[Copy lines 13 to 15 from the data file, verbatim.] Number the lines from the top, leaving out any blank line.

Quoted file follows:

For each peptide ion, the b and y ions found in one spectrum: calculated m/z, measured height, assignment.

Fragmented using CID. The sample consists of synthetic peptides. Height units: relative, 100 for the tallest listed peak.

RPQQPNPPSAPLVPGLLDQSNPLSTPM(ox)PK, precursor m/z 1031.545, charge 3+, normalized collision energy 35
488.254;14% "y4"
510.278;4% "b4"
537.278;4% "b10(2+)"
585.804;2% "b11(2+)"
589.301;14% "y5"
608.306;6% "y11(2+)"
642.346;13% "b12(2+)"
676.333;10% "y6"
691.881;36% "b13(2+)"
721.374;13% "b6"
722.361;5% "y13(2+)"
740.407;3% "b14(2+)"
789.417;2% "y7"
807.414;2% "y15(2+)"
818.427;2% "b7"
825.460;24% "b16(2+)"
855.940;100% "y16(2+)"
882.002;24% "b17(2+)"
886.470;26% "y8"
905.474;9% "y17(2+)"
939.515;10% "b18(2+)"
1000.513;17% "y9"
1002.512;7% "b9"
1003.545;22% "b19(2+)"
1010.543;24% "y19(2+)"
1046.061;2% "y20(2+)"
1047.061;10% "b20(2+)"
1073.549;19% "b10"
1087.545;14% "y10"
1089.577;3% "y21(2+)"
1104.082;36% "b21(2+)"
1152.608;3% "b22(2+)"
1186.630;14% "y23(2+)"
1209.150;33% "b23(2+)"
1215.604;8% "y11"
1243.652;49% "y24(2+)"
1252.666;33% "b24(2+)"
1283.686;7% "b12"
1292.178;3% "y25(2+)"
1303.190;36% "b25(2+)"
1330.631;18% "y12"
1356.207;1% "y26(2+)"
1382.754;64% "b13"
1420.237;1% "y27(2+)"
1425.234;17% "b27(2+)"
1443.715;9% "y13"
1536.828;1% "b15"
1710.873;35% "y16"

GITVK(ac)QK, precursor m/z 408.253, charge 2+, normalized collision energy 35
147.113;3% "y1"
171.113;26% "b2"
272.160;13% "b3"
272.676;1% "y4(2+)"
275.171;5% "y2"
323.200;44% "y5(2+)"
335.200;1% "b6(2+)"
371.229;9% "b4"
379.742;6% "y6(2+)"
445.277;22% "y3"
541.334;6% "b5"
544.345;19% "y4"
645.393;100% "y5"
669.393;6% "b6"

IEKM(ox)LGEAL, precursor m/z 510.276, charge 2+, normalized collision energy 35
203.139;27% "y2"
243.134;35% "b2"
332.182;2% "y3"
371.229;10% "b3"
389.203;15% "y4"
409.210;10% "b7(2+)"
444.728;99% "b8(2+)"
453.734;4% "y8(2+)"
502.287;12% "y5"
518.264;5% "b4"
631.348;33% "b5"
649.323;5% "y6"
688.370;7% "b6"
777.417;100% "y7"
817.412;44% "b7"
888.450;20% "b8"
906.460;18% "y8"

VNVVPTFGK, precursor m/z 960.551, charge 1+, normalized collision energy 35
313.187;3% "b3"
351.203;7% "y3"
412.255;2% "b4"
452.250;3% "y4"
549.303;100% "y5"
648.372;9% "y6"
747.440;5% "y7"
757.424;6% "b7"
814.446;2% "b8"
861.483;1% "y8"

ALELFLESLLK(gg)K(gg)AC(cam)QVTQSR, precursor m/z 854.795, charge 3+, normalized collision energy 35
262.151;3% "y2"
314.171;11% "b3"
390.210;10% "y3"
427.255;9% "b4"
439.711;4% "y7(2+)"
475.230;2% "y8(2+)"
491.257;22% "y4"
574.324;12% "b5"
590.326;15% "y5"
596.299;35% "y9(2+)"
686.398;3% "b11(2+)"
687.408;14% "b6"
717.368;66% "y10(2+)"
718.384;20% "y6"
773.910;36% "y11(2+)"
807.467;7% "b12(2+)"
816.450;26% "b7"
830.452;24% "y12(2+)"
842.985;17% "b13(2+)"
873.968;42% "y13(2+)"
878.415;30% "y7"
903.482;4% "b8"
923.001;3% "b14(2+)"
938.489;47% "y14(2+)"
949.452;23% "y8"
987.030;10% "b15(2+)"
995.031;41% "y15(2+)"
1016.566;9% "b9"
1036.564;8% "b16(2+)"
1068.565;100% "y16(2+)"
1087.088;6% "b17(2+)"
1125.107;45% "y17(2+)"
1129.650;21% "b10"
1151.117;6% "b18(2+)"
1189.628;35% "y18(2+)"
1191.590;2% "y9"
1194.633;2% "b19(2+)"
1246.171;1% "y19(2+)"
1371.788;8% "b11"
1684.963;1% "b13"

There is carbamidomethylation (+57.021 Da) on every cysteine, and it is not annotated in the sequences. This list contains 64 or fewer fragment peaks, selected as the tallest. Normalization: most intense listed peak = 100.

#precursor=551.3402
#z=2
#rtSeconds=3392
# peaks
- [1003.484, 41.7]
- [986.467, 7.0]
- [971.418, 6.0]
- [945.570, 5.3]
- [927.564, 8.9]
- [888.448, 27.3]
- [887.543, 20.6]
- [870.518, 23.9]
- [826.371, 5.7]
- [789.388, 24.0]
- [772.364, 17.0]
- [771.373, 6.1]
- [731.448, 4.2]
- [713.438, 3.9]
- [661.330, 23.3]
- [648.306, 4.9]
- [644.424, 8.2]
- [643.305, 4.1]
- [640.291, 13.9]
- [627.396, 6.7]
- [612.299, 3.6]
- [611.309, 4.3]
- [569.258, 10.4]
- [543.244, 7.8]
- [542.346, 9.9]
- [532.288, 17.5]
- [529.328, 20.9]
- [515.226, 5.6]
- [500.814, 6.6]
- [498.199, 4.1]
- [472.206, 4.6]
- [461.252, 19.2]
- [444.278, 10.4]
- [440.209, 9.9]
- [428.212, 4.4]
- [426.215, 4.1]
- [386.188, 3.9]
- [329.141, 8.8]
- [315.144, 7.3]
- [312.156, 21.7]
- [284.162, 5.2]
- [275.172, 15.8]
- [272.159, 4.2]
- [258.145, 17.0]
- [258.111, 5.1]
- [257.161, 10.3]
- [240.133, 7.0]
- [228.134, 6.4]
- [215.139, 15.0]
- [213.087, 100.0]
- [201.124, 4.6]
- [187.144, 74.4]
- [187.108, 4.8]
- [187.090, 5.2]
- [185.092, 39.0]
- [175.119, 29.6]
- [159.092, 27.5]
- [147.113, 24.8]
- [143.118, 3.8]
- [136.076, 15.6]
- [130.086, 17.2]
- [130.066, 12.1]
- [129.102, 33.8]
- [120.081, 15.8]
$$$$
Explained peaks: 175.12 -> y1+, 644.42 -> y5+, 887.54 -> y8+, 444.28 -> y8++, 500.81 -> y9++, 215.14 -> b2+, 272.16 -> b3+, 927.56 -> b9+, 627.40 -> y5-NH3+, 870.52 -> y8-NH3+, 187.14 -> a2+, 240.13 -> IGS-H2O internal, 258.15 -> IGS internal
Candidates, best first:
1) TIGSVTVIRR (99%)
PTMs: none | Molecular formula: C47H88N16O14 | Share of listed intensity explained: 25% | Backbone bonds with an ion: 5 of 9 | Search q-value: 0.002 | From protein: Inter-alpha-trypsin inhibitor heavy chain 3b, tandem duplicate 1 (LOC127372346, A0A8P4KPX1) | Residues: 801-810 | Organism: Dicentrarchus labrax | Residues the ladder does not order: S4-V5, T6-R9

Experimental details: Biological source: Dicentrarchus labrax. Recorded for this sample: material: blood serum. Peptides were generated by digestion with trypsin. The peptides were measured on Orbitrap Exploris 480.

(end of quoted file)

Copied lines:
721.374;13% "b6"
722.361;5% "y13(2+)"
740.407;3% "b14(2+)"